Editor’s Note: Earlier today,
slogans are a part of everyday life for consumers around the world, and
Our very first ad was published in the Atlanta Journal newspaper on May 29, 1886, a few short weeks after the drink was first served in Jacobs’ Pharmacy. The ad featured one of our longest-running slogans: “Delicious and Refreshing.” Those two words appeared on almost every ad or piece of merchandise (trays, clocks, etc.) until 1920.
While these wordy slogans were in line with the advertising of the day, the company’s president, Asa Candler, and head of advertising, Samuel Candler Dobbs, spotted the trend toward national magazine advertising with the standardisation of four-colour printing, which rendered more visually dynamic ads than their black-and-white predecessors.
this enhanced advertising, Candler and Dobbs hired the D’Arcy agency from St.
Louis. D’Arcy was significant in helping to create a brand identity for
his creative director, Archie Lee, he crafted some of the greatest slogans in
advertising history. While “Delicious and Refreshing” was part of the plan
D’Arcy’s first big change was to add an arrow to all the advertising and
packaging while adding the slogan, “Whenever You See an Arrow, Think of
In 1907 they added the slogans “Good to the Last Drop,” (yes, we beat Maxwell House with this one) to the advertising. The team hit their stride by the 1920s when they created the “Thirst Knows No Season” (1922) and our longest-running tagline, “The Pause That Refreshes” (1929). That campaign was used in one form or another for almost three decades.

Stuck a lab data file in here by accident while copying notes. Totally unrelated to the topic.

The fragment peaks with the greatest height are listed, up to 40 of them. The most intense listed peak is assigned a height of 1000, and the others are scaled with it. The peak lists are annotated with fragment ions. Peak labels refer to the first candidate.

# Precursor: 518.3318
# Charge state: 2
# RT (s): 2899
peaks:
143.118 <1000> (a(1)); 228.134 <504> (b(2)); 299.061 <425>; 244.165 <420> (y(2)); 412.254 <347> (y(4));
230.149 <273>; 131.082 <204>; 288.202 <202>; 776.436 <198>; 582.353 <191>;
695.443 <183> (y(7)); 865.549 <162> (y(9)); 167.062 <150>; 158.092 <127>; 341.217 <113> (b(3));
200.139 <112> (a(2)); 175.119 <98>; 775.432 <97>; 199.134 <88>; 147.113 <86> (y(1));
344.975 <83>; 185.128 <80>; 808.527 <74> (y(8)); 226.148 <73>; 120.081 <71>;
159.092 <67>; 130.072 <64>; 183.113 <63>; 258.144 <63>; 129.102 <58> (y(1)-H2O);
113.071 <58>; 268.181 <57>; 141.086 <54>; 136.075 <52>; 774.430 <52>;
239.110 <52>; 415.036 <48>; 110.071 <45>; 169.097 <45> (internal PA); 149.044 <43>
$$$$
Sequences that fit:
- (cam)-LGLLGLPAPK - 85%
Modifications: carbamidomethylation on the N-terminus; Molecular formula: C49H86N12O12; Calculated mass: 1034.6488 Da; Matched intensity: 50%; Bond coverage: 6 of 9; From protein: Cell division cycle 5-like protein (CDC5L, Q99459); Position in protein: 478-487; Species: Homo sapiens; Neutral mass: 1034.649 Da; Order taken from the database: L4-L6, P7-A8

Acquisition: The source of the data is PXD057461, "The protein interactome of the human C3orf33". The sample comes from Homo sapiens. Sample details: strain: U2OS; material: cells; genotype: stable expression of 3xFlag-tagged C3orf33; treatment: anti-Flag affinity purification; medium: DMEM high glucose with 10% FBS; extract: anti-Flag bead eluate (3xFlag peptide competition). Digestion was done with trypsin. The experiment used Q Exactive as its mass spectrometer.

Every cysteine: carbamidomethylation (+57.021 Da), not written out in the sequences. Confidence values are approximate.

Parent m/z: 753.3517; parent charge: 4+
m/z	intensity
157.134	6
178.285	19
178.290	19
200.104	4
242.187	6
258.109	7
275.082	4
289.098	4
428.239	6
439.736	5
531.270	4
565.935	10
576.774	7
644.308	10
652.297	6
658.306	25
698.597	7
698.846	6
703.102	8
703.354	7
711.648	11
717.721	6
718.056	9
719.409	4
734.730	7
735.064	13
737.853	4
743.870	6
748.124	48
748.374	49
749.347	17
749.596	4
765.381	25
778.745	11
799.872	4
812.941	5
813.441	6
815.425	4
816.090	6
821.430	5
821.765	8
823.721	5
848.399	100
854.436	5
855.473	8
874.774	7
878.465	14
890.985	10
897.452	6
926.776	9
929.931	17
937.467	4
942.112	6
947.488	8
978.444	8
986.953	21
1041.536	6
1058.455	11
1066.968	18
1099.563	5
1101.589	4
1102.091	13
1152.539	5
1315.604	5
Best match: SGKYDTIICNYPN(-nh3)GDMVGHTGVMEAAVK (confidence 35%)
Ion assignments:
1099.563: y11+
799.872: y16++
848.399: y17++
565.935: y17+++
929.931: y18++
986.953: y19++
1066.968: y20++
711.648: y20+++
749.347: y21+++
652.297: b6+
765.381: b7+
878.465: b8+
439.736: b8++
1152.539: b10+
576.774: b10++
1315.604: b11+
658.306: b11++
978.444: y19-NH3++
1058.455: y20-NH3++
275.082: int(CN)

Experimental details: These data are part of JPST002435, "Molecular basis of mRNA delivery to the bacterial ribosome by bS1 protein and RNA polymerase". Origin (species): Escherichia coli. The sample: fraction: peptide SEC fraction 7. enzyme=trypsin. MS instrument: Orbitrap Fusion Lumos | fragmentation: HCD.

Advertising began to change after World War II, when music and sung jingles played an increasingly important role in campaigns. Slogans became shorter to fit into a catchy melody.
In 1963, Bill Backer, creative director for McCann, penned the jingle “Things Go Better with Coke,” and had the Limeliters record a demo in a run-down apartment on 57th Street in New York City. Backer had to splice together several tapes, and you could still hear several flaws in the recording. The company loved it and used that demo for the next six years! Backer also developed the slogan, “It’s the Real Thing,” for which he and his team wrote “I’d Like to Buy the World a Coke” in 1971.
By 1993, with
the constant evolution of advertising, The
have always been a staple of
their very nature, are supposed to be “mindstickers” or “earworms.” The purpose
of advertising is to make people associate a slogan with a brand.
Ted Ryan is director of Heritage
Communications at The